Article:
Our digital sticky note apps for computer desktops owe a debt of gratitude to paper Post-its. It's the known 3M brand of sticky notes that now come in colorful designs and shapes. The original Post-it, though, looked like a small block of legal ruled yellow pad.
Your office scissors may look snazzy, but this tool already existed during antiquity. Records and artifacts show that Egyptians were using their own kind of scissors a long time ago. Ancient Romans followed suit and created scissors of their own design.
Whiteboard markers are easy to erase using a soft cloth or even tissue paper. No matter the brand, these writing instruments dry up easily when their caps are not put back on them. Some brands also emit a pungent, offensive smell; choose what to use wisely.
Push pins differ from thumbtacks, so don't mix the two up. Push pins have longer heads, which make them easier to grab and pin to a surface. Thumbtacks have flat heads that make removing them frustrating and challenging, no matter what IQ level you have.
In Scott Adams' humor book "Build a Better Life by Stealing Office Supplies," you can see Dogbert carrying a bunch of ballpoint pens on the cover. You can't see which brand his office uses, though. But for real-life reliable brands for office use, there's Bic and Pilot.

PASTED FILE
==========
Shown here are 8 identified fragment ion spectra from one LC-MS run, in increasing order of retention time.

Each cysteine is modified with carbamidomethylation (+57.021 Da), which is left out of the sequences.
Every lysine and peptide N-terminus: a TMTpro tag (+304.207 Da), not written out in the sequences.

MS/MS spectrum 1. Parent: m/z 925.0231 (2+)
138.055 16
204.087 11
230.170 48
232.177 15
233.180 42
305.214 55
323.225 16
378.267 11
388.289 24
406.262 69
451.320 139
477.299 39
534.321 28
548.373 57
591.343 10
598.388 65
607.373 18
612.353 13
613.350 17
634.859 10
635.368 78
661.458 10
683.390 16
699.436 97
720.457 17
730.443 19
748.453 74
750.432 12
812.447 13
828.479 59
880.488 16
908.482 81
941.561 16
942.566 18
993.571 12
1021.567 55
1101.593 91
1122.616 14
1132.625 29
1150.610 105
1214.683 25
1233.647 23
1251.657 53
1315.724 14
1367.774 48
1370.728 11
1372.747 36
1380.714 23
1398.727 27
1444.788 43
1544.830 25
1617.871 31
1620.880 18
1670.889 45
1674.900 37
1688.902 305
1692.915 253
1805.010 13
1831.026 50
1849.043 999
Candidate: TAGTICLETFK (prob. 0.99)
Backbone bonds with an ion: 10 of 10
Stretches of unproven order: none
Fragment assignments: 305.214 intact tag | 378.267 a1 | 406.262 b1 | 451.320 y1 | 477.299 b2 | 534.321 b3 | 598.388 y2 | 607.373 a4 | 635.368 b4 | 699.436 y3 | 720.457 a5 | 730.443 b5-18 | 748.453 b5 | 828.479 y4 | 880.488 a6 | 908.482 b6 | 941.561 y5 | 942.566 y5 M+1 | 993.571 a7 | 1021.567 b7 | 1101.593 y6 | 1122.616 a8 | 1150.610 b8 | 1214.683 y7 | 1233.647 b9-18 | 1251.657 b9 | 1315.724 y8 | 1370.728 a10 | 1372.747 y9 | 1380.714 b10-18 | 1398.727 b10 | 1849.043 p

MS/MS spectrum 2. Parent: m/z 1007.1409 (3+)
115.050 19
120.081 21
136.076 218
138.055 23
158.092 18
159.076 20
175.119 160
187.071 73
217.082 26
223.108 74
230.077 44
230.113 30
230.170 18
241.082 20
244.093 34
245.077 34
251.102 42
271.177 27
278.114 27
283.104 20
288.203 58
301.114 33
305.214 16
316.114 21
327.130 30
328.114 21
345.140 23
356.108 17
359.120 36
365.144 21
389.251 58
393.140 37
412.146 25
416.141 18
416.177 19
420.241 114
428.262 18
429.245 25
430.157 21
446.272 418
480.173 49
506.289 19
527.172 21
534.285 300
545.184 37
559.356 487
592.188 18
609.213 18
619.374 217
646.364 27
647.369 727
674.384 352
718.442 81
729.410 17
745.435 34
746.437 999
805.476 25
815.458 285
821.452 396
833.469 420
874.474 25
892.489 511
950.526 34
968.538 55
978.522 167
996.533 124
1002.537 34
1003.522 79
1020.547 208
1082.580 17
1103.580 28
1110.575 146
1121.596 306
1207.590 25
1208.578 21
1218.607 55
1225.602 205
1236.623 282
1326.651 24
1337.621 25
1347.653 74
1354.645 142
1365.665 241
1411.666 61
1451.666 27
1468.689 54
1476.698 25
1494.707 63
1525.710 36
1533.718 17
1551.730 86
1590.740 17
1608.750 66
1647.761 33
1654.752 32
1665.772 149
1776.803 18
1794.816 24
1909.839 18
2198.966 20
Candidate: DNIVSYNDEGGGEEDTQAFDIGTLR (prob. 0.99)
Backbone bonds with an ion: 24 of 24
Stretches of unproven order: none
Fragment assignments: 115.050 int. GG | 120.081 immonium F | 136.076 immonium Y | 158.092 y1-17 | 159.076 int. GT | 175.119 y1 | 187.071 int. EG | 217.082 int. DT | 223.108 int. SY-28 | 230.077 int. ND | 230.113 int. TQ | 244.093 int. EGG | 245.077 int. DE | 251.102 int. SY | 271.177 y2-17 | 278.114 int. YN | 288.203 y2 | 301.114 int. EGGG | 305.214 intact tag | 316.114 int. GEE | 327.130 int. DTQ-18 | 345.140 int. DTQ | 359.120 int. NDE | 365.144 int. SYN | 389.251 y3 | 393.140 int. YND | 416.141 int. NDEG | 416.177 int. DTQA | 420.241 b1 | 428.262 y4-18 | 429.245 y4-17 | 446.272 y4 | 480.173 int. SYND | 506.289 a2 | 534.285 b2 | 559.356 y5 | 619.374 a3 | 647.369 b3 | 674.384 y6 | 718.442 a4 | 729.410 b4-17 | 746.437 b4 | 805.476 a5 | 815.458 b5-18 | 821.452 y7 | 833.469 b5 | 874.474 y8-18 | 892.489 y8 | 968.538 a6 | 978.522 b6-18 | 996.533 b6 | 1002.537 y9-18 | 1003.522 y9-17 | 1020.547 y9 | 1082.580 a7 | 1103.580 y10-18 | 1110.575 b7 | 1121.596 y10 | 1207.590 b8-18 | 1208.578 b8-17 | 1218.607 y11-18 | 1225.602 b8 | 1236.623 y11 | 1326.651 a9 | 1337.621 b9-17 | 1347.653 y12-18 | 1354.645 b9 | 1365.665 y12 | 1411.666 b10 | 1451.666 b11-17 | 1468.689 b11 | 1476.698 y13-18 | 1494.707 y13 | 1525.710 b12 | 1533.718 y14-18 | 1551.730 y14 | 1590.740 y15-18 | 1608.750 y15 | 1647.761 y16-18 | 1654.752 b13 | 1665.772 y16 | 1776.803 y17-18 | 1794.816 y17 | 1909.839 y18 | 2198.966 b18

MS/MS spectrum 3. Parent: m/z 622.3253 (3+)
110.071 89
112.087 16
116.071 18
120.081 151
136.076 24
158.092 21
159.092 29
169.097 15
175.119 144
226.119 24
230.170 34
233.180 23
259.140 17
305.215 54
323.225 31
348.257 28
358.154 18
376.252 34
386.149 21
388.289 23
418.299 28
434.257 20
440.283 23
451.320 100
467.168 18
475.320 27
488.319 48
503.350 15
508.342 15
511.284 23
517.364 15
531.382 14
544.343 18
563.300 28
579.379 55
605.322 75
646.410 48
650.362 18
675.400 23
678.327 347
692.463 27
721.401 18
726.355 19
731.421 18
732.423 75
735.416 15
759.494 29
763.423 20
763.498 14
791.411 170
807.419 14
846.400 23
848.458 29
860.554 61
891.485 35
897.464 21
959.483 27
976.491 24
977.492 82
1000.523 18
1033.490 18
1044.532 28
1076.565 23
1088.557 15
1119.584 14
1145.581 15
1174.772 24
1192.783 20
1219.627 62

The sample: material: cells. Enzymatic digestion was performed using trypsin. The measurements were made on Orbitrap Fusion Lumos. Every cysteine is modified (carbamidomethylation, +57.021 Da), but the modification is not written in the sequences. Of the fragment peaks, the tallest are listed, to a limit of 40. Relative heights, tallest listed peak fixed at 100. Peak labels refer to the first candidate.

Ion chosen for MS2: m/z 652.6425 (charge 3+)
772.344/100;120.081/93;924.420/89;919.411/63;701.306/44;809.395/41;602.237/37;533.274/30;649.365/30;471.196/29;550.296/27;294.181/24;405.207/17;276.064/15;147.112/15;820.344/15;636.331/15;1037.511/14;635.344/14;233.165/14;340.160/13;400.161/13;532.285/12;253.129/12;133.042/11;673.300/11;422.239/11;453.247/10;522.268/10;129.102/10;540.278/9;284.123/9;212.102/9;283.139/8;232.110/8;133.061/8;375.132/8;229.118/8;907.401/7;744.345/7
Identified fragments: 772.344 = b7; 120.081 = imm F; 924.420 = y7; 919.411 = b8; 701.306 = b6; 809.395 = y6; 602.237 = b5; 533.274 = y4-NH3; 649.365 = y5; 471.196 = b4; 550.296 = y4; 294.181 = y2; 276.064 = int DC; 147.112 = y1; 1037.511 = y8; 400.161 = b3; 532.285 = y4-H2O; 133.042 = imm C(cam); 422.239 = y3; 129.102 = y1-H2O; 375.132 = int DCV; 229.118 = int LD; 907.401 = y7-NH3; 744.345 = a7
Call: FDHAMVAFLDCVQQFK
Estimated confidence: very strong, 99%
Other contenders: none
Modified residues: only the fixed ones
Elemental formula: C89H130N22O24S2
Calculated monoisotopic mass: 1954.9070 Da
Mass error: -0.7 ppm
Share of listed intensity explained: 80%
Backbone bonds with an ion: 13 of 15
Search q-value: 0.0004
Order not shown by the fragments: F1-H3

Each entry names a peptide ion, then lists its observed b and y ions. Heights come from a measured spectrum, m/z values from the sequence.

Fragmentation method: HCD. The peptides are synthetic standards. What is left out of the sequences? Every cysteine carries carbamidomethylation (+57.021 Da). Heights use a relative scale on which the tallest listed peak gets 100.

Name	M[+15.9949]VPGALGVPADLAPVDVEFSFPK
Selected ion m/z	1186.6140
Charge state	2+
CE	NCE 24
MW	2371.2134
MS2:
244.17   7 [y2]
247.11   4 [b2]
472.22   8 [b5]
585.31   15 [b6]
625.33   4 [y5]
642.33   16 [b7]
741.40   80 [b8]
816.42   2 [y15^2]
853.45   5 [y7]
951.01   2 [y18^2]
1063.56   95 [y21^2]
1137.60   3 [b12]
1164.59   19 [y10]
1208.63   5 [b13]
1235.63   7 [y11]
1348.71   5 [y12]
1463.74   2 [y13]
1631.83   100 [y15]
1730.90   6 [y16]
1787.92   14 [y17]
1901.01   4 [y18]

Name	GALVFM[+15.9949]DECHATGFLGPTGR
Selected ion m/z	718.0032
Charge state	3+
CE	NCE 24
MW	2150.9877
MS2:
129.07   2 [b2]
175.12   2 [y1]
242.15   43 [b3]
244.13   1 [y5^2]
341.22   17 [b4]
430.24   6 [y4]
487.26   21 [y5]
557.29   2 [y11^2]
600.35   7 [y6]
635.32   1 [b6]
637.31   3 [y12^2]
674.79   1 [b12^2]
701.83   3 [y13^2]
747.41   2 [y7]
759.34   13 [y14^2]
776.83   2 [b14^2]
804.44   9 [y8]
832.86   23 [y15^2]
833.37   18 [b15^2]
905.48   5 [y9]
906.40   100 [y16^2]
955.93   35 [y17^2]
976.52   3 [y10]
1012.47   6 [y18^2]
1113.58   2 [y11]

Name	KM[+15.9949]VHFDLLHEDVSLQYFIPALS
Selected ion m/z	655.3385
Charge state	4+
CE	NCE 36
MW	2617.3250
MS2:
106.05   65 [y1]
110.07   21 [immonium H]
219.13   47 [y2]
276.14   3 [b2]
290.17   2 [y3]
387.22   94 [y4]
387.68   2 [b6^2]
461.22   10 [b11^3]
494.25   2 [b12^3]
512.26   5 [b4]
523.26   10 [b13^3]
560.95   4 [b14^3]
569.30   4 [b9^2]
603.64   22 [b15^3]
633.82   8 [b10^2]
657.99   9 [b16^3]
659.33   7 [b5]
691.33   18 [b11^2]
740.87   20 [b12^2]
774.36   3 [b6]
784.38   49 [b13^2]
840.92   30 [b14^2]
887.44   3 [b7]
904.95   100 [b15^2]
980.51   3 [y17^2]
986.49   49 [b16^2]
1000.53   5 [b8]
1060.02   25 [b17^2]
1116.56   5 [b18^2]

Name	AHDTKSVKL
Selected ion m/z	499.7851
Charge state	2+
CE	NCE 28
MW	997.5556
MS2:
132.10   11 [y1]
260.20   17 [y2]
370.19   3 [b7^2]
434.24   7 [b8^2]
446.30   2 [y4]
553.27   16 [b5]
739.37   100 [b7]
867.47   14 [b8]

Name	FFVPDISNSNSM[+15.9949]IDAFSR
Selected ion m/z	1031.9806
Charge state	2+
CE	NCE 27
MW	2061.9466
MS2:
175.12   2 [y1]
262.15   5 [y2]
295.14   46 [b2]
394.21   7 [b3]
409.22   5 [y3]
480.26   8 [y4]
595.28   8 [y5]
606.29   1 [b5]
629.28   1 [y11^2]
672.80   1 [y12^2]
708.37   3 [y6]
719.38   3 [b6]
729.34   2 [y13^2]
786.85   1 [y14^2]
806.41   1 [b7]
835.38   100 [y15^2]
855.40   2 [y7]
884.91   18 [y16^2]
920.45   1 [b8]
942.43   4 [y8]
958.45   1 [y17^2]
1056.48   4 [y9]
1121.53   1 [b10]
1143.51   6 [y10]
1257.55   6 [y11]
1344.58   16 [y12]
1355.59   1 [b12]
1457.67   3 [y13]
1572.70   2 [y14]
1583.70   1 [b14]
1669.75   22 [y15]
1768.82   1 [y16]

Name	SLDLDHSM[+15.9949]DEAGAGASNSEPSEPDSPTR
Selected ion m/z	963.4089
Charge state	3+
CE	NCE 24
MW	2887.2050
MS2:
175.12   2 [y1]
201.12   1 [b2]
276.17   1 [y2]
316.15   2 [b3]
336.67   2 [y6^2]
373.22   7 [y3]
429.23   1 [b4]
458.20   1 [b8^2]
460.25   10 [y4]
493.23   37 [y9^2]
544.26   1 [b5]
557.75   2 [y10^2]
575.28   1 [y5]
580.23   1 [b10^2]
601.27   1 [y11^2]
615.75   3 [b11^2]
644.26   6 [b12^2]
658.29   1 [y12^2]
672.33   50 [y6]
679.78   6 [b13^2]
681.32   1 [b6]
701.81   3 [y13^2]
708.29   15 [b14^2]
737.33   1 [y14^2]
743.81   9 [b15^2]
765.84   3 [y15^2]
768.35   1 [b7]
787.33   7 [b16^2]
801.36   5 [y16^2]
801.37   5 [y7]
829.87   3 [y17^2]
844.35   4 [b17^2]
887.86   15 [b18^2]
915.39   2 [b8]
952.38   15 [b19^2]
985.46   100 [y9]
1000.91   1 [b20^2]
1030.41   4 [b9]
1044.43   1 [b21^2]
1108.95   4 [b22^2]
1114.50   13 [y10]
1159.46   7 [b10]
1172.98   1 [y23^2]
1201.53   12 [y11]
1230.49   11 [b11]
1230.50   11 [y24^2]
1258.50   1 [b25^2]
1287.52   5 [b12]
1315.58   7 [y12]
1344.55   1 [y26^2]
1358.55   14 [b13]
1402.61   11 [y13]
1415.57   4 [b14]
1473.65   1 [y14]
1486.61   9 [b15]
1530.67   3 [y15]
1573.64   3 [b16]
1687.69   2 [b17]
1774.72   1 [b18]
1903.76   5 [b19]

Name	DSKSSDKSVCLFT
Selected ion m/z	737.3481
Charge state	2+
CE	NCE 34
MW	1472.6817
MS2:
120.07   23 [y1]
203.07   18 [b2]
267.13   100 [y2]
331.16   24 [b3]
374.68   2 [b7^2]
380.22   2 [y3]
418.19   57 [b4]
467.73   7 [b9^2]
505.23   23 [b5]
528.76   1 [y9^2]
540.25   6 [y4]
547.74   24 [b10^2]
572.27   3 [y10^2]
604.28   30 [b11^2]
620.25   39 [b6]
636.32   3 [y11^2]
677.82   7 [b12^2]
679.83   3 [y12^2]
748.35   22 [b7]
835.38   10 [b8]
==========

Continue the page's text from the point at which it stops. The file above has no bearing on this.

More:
We're all familiar with the two-loop design style of paper clips today, thanks to its ancestor named Gem clip. This Gem clip kind is the earliest prototype of this paper clip design; it appeared in the market during the early 1890s.
The prototype of the modern-day letter envelope came after the invention of postal stamps. Before the invention of the envelope, people just folded their letters and used special seals to keep them private. Since stamps were costly then, only the rich could afford to send letters in envelopes.